around the bacterium to make a safely enclosed root nodule. The
plant fills the nodule with carbohydrates (free energy!), proteins, and
oxygen, and the bacterium responds by fixing atmospheric nitrogen into
ammonia to feed the plant. The pair lives happily ever after.
post this morning and said, "Everyone's going to think that I'm a
slacker, sitting back and watching you carry all that plywood
in!" I said, "Of course not! Everyone knows you were
working really hard on another job and that you usually do all the
hauling anyhow." "Hmph," Mark replied.
Clearly Mark was right,
since my mom just sent me this email: "Does Mark haul any plywood in??
I love the photos of you,--but, seriously, does he?? What has
Mark been doing while you've been dragging?"
I'm going to post more
about it tomorrow morning, but Mark was busy doing manly chores in
town, talking to mechanics who won't really talk to me and moving
forward on the driveway repair project. I took the photos of
myself using the timer function on the camera. Shame on you all
for not thinking that Mark does his share!
To further muddy the
waters, here's a picture of the golf cart in the snow a week ago....
our huge pile of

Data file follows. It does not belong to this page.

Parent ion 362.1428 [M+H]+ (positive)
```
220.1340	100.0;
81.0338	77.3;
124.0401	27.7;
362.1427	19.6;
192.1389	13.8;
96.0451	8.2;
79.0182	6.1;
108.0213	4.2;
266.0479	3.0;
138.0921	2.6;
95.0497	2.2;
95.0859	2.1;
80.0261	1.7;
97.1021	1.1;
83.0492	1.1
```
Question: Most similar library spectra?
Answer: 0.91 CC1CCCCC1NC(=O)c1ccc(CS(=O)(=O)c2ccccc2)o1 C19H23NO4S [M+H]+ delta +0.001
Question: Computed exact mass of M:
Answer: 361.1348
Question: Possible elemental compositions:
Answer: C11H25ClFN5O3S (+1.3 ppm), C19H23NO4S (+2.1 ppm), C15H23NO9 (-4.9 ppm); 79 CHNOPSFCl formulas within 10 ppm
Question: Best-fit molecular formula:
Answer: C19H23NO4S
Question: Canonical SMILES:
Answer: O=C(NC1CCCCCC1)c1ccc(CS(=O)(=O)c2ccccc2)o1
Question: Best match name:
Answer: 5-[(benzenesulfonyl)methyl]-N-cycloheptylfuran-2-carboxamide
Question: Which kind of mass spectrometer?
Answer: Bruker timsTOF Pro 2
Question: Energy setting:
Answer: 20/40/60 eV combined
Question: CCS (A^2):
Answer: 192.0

ran through it unbelievably fast --- first the power was
out for two weeks
and we had to keep a big fire going just to keep the trailer above
freezing due to lack of a fan. Then we had two weeks of below
freezing temperatures and again had to keep the fire raging to keep us
warm. The result is that the 1.75 cords of wood that we thought
would last all winter lasted a mere month.
So in January, we went
back to electric heat. I hated to give in to the coal-fired power
plant, but our firewood supplier took our $50 down payment and dropped
off the face of the earth. Due to major environmental guilt, I
keep the trailer between 40 and 50 degrees when heating with
electricity, which is really quite comfortable if you wear layers (and
are used to it.)
That's all a long
explanation for why Joey
came in his truck last week instead of his car --- he wanted to drop
off a load of firewood for his poor, freezing baby sister. The
firewood was much appreciated, but the truck got stuck due to
completely treadless tires. Rather than calling a tow truck to
haul Joey out, we called our mother and begged her to come pick Joey up
so that Mark and I could take advantage of this opportunity to haul
gravel for our driveway. (We ordered some of that from our hauler
too, but we really haven't heard from him in over a month....)
On Monday, Mark babied
the truck out of the mud (now thawed and thus a bit less precarious)
and took her to town to get new tires. We thought the two back
tires we needed to replace would come to about $300, but Mark came home
with a receipt for only $140 --- he had discovered the wonder of
retread tires! If you, like me, have never heard of retreads,